It’s been said that a few key innovations fostered the rise of civilization. A list of such inventions invariably includes the wheel, the lever and frozen pizza.
Those who think that these trifles deserve great credit are – borrowing a phrase often used by the Oxford Union Society– full of hooey. Without a doubt, the one item most responsible for nurturing modern civilization is the washing machine.
The first washing machines appeared in the Stone Age. They were quite crude and made entirely of stone. After all, it was the Stone Age.
Clothing was taken to any handy body of water where it was soaked then pounded with rocks. This wasn’t very efficient, especially when it came to eliminating stubborn stains.
“I can’t get this stubborn stain out of Og’s pants! I wish he’d never had that encounter with that sabertoothed tiger.”
“Wow! I didn’t know that Og killed a sabertoothed tiger.”
“I didn’t say he killed it. Just that he encountered one.”
Washing machine technology gradually advanced, eventually evolving into a system that involved a tub and a washboard. Using a washboard vigorously for several hours every day built up the abdominal muscles, which led to the expression washboard abs.
Washing machines have undergone innumerable changes over the years. The principal driving force behind this transformation has been women. This is because we guys tend to have dreadfully low standards when it comes to cleanliness. After all, it was a guy who invented the mountain man method of laundering.
In the spring of each year, your typical mountain man would tromp down from his alpine haunts to cash in his cache of furs. But many trading posts were located in or near towns, which meant the mountain man might be forced to interact with other humans.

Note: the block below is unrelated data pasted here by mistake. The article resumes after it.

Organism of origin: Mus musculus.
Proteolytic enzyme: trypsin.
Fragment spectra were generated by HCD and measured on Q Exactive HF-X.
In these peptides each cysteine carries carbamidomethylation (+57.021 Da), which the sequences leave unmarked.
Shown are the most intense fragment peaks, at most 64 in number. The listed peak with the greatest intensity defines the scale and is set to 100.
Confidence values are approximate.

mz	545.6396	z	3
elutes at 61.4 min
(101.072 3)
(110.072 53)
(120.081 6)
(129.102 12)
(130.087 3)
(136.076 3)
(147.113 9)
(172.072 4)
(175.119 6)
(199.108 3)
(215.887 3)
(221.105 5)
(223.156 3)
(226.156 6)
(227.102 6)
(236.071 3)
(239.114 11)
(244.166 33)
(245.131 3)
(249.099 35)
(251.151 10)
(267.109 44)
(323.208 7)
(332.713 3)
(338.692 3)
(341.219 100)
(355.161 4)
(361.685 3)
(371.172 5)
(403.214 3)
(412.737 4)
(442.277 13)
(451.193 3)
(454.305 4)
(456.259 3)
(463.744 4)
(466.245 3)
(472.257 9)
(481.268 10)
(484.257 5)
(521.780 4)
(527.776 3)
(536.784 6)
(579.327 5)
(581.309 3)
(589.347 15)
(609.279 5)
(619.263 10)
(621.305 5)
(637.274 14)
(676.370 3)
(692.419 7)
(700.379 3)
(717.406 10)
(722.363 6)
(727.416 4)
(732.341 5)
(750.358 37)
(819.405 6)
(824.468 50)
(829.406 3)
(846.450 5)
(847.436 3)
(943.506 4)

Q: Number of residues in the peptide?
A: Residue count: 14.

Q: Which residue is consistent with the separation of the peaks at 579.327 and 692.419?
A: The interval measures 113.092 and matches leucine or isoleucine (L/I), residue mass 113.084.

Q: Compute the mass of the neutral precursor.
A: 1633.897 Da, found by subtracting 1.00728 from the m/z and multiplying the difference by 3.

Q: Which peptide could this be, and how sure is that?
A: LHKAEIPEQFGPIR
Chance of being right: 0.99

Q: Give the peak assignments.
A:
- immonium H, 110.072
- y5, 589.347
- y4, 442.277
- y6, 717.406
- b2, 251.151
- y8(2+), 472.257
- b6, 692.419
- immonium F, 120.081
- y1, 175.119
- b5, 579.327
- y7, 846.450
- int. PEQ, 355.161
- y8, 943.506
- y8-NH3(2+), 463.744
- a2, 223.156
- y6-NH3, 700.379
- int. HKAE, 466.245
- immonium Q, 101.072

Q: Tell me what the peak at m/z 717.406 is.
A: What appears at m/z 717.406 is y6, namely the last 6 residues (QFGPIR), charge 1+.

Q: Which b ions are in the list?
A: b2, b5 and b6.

Just look at his buckskins. They’re covered with dandruff from his pet badger and drool from his moose pal. The odor emanating from his clothing is a pungent reminder his unexpected encounter with a grizzly.
What’s a manly mountain man to do? Why, simply disrobe and toss his clothing onto a handy ant mound. While the ants perform their insect version of dry cleaning, the mountain man might even bathe in a nearby creek. Not that he needs it, mind you.
This attitude toward cleanliness is deeply ingrained in many guys’ psyche. It’s also diametrically opposed to most women’s attitude. In my experience, if a female were to examine a piece of clothing under an electron microscope and found a single molecule of dirt, the clothing would be declared filthy and immediately washed.
I felt sorry for my wife when our sons were young. Keeping things clean with two little boys running around the farm (she often said she had three boys, counting me) was a Sisyphean task. Our boys were fascinated by interesting pebbles and anything that crept or crawled. My wife soon learned to empty all pockets before doing the laundry. Otherwise, the washing machine might begin to emit strange noises that involved interesting pebbles or some unfortunate creature who was suffering from severe motion sickness.
I admit I was just as bad, although my wife would argue I was much worse.
It seemed as though my wife wanted to wash my manure-spattered coveralls every time I turned around. My attitude was that coveralls don’t need to be laundered until they remain standing after you take them off.
Better sense prevailed and my coveralls were washed much more often than I thought necessary. Even so, the water in the washing machine frequently became an icky sudsy slurry. A true hallmark of civilization is the sight and smell of a steam plume emanating from a clothes dryer. It’s a sign that many things are right with the world.
It means there is a ready supply of hot water. It means there is a plumbing system to deliver this hot water and carry away the wastewater. A particular aroma tells you somebody cared enough to buy laundry detergent that includes a pleasantly scented fabric softener.
But above all, it tells me my putrid pantaloons and my nasty knickers are coming clean. It also reminds me how my wife has taught me that a real man – a civilized man – does his own laundry.
    Jerry is a recovering dairy farmer from Volga, South Dakota. He and his wife, Julie, have two grown sons and live on the farm where Jerry’s great-grandfather homesteaded over 110 years ago. Jerry works full time for Dairy Star as a staff writer and ad salesman. Feel free to email him at jerry.n@dairystar.com.